Just Cause Evictions in California and what it means for landlords and tenants
In California, tenants have protections to ensure they are not unfairly evicted by a landlord. State law requires landlords to cite a just cause for eviction when serving a notice to a tenant. This is called Just Cause Eviction and it exists to protect tenants from being wrongfully evicted by their landlord. But what exactly is Just Cause Eviction and how does it work? Keep reading to find out.
What is Just Cause?
The Tenant Protection Act of 2019 champions tenants’ rights by setting clear guidelines for lawful evictions. This legislation shields renters from discrimination and retaliation from property owners. It specifies valid justifications for ending a lease, such as failure to pay rent or violation of the rental agreement. With these protections in place, tenants can feel more secure in their homes, knowing they cannot be arbitrarily kicked out.
Rather than limiting landlords, these laws aim to foster good-faith relationships between tenants and landlords. They encourage open communication to resolve issues before resorting to eviction. Rent control paired with just cause eviction promotes fair rental markets where tenants are valued members of the community.
Overall, these ordinances intend to uphold tenants’ dignity, safety, and housing stability. They ensure people are not denied housing due to prejudice or malice. The Tenant Protection Act secures tenants’ rights to fair treatment and due process.
Protections apply to tenants in single-family homes, condos owned, or rooms rented from a landlord. State law and local laws will vary so it’s important to do your research if you are trying to evict a tenant.
Just Cause Eviction Law
A just cause for eviction is defined as an eviction that can only happen for specific reasons that are outlined in the state law. In California, these reasons are:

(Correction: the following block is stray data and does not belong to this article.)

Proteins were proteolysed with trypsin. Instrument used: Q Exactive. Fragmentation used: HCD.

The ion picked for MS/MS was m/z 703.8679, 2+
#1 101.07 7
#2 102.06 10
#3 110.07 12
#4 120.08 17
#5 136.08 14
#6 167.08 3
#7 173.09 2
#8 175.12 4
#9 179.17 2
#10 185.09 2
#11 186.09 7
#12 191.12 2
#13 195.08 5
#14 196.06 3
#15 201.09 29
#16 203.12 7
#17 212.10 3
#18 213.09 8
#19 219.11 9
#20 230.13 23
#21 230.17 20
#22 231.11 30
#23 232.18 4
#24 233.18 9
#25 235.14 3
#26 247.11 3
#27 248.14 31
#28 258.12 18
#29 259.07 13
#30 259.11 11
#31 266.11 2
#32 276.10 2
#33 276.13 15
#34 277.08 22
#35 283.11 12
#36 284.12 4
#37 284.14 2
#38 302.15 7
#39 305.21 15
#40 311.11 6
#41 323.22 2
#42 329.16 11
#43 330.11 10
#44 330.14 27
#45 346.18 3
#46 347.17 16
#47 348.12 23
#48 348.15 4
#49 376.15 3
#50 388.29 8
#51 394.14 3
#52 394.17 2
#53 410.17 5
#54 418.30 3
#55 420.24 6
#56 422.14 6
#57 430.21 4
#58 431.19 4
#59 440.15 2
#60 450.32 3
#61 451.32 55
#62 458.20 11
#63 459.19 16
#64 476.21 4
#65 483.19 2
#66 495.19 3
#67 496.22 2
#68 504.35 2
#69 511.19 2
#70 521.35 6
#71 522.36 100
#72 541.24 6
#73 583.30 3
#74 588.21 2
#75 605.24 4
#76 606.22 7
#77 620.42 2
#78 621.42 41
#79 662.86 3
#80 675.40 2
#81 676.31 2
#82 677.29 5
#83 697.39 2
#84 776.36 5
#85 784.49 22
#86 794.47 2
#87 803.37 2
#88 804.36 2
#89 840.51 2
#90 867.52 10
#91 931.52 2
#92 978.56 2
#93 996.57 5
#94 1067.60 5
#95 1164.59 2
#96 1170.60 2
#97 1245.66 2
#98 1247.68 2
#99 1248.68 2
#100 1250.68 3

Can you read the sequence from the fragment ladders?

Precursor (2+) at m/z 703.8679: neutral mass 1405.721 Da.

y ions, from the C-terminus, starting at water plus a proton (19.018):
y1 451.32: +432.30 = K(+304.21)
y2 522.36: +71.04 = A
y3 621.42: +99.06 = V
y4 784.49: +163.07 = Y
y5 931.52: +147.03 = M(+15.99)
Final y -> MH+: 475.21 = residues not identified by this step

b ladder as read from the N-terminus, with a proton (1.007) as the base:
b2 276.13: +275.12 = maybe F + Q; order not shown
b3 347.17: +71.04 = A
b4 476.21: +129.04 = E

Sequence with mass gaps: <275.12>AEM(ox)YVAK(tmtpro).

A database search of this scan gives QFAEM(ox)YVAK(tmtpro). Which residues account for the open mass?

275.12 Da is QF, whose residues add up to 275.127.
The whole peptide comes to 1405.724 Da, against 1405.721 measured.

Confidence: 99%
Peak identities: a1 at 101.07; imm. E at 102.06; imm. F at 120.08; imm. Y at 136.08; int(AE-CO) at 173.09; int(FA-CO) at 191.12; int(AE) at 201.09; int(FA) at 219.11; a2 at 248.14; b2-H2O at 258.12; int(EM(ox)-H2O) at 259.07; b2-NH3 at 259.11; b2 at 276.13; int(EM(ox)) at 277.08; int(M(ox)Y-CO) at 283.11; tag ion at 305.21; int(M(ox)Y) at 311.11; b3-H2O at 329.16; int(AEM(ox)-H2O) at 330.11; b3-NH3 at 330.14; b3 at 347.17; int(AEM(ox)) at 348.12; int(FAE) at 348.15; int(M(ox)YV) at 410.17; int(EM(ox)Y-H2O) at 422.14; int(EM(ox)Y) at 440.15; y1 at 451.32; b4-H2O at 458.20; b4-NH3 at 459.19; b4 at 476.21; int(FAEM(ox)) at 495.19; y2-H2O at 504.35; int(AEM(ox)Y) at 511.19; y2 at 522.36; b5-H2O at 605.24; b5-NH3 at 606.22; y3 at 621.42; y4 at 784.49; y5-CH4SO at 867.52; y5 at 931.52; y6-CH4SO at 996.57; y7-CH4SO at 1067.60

● The tenant has not paid rent;
● The tenant has committed a “substantial violation” of their lease agreement;
● The tenant has committed a nuisance or is endangering the health or safety of other tenants;
● The tenant refuses to allow the landlord reasonable access to the rental unit; or
● The property owner wants to move in or have a close family member move in (also known as a “family member” eviction).
These are the only reasons that a landlord can evict a tenant in California if the property is covered under Just Cause Eviction. If the landlord tries to evict for other reasons they could be in trouble.
A just cause ordinance does not apply to all single-family homes. Local laws are in place to provide low-income housing and ensure housing for older citizens is available. Without rent control laws in place, it would be difficult for people to afford housing, and many more would become homeless.
When the property is a duplex or accessory dwelling unit, the eviction laws are different. If a corporation or real estate investment trust owns the property, tenant protections apply. If you are unsure if the just cause ordinance applies to your property or if you are being evicted, c0ntacting an attorney will help
At Fault and No-Fault Just Cause Eviction
There are two types of evictions. An at-fault just-cause eviction means that the tenant has done something wrong, like not paying a month’s rent or signing a new lease extension. This is the more serious eviction that can cause problems for tenants when they search for other housing. On the other hand, a landlord can issue an eviction with just cause and it not be the tenant’s fault, like if they need to really remodel the single-family homes or rental units.
It is important to determine if you are being given an at-fault eviction or not. If the tenant is not responsible for the reasons then the landlord must offer to cover one month’s rent so that the tenant can pay rent for their new home.
NOTE: If A landlord tries to evict A tenant for any other reasons, they may be guilty of “unlawful detainer” which is a serious offense. Punishments for unlawful detainer can include having to pay the tenant’s court costs and damages, as well as up to $1,000 in statutory damages. In some cases, the landlord may also be required to pay the tenant’s attorney’s fees.